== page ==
Three business chiefs reiterate that relationships are the most important assets -- so handling customer data is critical business. As internet marketing continues to grow, chief marketers have more data than ever on their customers. Here, top marketers talk about their data assets and how it directs company actions. Nikesh Arora of Google, John Hayes of American Express, and Yusuf Mehdi of Microsoft talk with John Battelle.
Technology is changing: not only is it faster, more universal, and more integral to all facets of life, but each piece of technology is evolving to be quick, universal and integral by becoming multi-functional and interactive. Mark Rolston, Chief Creative Officer of frog design, gives a glimpse into the future of changing technology, predicting that present radical changes, such as touch screens and interaction like that featured in the Wii, will continue to grow and allow people to transmit data in any number of forms and function.
How much does a 1-second transaction cost you? This is exactly what Aladdin Nassar, one of three performance engineers for Windows Live Hotmail, is trying to find out. Hear how they measure and track 1.3 billion accounts at Microsoft, to improve the performance of Windows Live Hotmail, end to end.
To enable a free flow of data across platforms, operating systems and languages, Jean Paoli and his team, the Interoperability Strategy team at Microsoft, are working tirelessly. Paoli asks "What is an open cloud?" He contends that it's a cloud where data moves easily in and out, where programmers can work with the languages they choose. A truly open cloud will unleash the imaginations of developers to use the cloud's new data sets and computing power.
Blaise Aguera y Arcas, Architect of Bing Maps, discusses its structure and "information ecology," of content, users, and apps. By extracting the semantic content of 2D images and mapping them in 3D, Bing Maps continually improves a rich infrastructure of surface data about the world on which apps and services can ride. When it began allowing users to bind sets of images, Bing Maps found myriad partners to infill data, extrapolated to 3D, about tourist sites around the world.
Lili Cheng and her team at Microsoft's Future Social Experiences (FUSE) Lab take the challenge of making social networking more engaging while increasing productivity. Cheng, in this recording from the Web 2.0 Expo in San Francisco (May, 2010), demonstrates the various social networking tools developed at the Fuse Lab designed to create a worthwhile social experience.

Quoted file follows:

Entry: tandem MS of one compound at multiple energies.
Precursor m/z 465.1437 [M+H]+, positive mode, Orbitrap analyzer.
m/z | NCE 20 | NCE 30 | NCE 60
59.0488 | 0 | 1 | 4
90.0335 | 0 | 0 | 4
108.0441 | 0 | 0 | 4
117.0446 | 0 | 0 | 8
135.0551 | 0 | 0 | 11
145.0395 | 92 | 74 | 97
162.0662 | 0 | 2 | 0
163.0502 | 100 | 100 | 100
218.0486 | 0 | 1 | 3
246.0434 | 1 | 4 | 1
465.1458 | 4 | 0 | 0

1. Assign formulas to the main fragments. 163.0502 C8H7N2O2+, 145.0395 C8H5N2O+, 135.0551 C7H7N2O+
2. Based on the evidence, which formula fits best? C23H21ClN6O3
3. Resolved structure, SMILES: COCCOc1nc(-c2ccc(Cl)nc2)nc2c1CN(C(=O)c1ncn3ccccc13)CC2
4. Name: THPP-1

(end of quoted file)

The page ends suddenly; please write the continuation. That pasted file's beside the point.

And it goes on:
Join Craig Mundie, Chief Research and Strategy Officer for Microsoft, as he talks about the future of IT in government. With continued advances in microprocessing and radio connectivity over the next five to ten years, IT will soon be capable of providing novel solutions to government problems. From energy conservation initiatives to expanding highspeed wireless in remote locations, Mundie discusses how governments can address the twin problems of accountability and improved outcomes.
Everyone uses Linux: if they use Google, trade on-line, or use ATMs. Linux is the most ubiquitous OS in everything from cell phones to TVs, precisely because, Jim Zemlin of the Linux Foundation argues, it is free. As convergence between connectivity and device happens, network carriers and device-makers scramble to control a new service-based distribution. Zemlin urges continued protection and support of open-source through the filing of 'defensive publications' with the USPTO, and participation in several open-source projects.
For those who thought Microsoft had become a sleeping giant resting on the laurels of its popular Office franchise, Stephen Elop has news for you. In this frank discussion with Tim O'Reilly, Elop discusses Microsoft's intention to embrace interoperability and apply the results to its business model.
At some point while trying to get companies to adopt open source practices, Robert Lefkowitz realized that there was no specific open source software development methodology. In this presentation Lefkowitz discusses how he used Quintilian's Institutes of Oratory as a starting point to establish a framework for software development. With humor and insight, he outlines issues specific to open source, and shows how companies can create exceptional software by embracing a process where errors are not a bad thing.